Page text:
Cruising on the High Seas

Traditionally afraid of gay cruises, one man takes his chances with a gay cruise company aboard an otherwise straight ship and lives to tell about it.

BY Job Brother

April 02 2009 12:00 AM ET

AQUAFEST ERIC HIMAN X390 (TIMOTHY FREDERICK) | ADVOCATE.COM

We were to share the dining room for the next 10 days, and in that time I witnessed a fascinating evolution, as two very different groups of minorities, literally separated by a wide aisle and separate entrances, observed the other. In that time, Hedda Lettuce proved to be a kind of glitter-gilded dove of peace. A fearless diva, she alone was unintimidated by what anyone thought of her; she waved to the other side, blew kisses to the dour-faced rabbi, and ordered kosher foods.

After a few nights of this, two very wrinkled, hunched, older women slowly, sheepishly made their way through our "gay section" and stood, transfixed -- staring at Hedda with nervous smiles. Hedda stopped flirting with the wait staff and glided over to the two women, who were half the size of Hedda. They listened as she greeted and cooed at them without understanding a word, their grins so big you'd think they were children seeing Santa.

That was all it took. The wall between the groups was less distinct after that. For the rest of the cruise, yarmulke-capped men of various generations would encourage each other to pose for pictures with Hedda, and the hollers and whoops that Hedda would elicit from us gays were matched by joyous Hebrew songs. Oh sure, there was still some kaynahorah sent our way -- not everyone was pleased we were there -- but there was a childlike curiosity, a desire to play, that pervaded the two divided groups. In this way, I saw the true value of Aquafest's choice to be integrated.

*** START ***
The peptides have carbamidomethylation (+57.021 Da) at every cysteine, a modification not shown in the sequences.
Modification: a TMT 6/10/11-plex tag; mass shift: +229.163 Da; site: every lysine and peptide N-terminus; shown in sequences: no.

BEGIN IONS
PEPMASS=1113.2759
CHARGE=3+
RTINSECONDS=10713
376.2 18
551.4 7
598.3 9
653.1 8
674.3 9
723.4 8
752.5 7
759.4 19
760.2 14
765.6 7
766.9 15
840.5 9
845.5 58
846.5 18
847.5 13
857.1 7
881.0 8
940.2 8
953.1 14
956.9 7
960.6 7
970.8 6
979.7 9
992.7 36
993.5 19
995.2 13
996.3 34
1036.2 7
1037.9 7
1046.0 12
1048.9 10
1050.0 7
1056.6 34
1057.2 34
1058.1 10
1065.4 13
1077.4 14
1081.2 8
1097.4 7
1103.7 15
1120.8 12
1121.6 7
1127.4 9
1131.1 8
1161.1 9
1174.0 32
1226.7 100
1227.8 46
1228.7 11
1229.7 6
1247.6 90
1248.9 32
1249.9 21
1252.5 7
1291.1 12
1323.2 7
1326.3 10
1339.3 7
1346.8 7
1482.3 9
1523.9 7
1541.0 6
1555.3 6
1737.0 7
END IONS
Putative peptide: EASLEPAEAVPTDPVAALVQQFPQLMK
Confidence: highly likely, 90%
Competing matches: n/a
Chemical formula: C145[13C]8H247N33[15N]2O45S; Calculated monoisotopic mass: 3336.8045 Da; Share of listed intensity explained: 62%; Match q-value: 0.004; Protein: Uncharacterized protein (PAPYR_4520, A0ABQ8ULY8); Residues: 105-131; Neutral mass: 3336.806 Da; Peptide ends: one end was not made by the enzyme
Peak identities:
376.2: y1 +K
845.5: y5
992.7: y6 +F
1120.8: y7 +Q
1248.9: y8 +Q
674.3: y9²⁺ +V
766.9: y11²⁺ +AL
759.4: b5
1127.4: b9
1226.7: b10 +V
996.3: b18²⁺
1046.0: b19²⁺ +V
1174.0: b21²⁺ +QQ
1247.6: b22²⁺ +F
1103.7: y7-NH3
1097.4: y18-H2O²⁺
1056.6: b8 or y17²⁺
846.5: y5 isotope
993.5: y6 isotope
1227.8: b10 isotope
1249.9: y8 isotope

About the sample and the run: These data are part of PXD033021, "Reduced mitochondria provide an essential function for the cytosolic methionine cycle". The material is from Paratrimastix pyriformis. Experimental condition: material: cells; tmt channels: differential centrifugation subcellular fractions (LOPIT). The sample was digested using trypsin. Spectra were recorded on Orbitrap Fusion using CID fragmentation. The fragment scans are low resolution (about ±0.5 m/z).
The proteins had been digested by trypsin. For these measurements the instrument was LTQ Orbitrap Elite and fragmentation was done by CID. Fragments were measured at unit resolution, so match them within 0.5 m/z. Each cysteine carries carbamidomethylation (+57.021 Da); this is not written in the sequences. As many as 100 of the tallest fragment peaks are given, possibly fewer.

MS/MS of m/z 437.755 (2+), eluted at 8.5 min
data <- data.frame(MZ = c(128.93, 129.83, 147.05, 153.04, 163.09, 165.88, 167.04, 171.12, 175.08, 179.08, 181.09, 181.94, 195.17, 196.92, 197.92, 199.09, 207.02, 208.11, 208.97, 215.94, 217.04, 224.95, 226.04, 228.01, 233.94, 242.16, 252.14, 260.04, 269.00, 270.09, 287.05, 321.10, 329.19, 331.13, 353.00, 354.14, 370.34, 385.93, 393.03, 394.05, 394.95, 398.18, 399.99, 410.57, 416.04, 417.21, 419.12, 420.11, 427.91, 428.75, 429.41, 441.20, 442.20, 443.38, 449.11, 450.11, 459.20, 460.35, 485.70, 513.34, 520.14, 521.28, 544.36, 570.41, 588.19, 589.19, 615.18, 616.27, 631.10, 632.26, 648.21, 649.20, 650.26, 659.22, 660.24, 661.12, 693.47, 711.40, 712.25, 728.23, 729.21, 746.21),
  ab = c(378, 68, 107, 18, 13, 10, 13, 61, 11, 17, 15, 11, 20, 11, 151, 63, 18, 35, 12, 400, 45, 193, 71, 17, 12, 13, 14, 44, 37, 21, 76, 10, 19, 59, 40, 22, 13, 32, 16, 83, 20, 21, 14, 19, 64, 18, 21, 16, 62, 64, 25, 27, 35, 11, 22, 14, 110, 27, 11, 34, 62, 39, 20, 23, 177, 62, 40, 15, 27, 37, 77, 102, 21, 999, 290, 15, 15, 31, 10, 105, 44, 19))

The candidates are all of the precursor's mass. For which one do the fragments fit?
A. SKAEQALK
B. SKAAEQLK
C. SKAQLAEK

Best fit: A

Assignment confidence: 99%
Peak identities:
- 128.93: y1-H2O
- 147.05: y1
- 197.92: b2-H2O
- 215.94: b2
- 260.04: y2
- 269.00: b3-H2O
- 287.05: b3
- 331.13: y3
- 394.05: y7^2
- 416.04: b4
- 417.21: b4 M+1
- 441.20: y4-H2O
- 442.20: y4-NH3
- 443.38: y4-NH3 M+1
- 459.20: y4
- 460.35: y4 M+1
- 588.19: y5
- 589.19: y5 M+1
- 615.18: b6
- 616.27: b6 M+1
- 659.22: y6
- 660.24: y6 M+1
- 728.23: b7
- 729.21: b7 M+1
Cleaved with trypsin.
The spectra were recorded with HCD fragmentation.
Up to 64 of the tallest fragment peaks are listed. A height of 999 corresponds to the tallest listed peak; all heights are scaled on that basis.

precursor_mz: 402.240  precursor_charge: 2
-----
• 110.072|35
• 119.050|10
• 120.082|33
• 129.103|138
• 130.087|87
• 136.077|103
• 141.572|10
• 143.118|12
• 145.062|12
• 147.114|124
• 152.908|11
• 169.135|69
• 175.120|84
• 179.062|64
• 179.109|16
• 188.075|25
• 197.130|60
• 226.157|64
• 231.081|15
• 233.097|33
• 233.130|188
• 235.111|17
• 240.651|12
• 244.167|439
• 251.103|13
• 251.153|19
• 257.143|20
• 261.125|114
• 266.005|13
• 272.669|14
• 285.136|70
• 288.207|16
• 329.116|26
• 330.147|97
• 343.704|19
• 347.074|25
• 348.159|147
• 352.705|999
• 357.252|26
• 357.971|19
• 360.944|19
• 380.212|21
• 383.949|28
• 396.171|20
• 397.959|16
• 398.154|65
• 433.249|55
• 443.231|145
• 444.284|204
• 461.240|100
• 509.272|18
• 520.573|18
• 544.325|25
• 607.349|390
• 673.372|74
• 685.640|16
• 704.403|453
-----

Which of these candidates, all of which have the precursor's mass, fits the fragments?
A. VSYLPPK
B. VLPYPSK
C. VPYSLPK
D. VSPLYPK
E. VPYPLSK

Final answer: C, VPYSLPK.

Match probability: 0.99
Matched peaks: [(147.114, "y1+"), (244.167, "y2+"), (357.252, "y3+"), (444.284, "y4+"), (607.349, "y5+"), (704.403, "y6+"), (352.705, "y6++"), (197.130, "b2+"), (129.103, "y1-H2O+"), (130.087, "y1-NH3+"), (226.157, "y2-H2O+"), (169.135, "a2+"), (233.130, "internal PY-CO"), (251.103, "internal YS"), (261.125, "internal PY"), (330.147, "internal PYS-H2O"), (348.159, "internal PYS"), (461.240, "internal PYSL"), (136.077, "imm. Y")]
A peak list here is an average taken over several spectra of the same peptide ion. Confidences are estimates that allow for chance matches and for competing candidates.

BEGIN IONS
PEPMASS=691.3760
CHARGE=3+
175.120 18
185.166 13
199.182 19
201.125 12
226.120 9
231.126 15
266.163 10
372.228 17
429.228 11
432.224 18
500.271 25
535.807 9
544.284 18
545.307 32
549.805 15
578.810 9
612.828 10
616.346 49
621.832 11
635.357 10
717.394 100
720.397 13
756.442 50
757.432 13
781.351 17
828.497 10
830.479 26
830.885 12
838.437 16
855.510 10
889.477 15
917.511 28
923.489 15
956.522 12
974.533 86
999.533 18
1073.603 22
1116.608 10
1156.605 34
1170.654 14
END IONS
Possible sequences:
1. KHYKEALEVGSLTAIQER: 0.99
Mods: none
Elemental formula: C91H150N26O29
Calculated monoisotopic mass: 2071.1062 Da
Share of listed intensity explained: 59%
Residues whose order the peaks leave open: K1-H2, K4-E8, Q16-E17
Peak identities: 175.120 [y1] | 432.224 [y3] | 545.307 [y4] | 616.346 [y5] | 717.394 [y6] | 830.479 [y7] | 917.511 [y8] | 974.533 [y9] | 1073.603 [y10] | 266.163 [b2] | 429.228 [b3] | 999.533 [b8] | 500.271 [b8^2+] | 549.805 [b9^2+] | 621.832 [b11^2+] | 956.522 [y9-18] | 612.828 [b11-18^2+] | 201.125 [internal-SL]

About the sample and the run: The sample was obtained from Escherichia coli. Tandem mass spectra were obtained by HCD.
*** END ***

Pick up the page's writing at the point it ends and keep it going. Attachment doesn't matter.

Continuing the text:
Unfortunately, none of the aforementioned warm-cuddlies could help the food. For that, I'd require a thesaurus, book-marked at the word inedible . Looking around, you could see diners pushing their food around with forks, their faces confused, trying to recall what it was they ordered, uncertain whether that was what was on their plate.

"A doggie bag will not be necessary."

The breakfast buffet turned out to be loosely based on the British breakfast, minus the delicious meats. My options were sweet runny beans, pale yellow scrambled eggs (resembling loofah sponges soaked in oil), stewed tomatoes, gray sausage links, and what I assume was bacon but may well have been the scarred remains of a dead crew member.

I opted to skip breakfast in lieu of coffee, but was astonished to find that the only cups provided were about the size of a newborn baby's fist. By the time I filled my cup and found a place to sit, it would be time to get a refill. So I got three cups of coffee and sat down, self-conscious, certain that I had just proved to the overwhelmingly European passengers that Americans really are gluttonous creatures.

Tags: Travel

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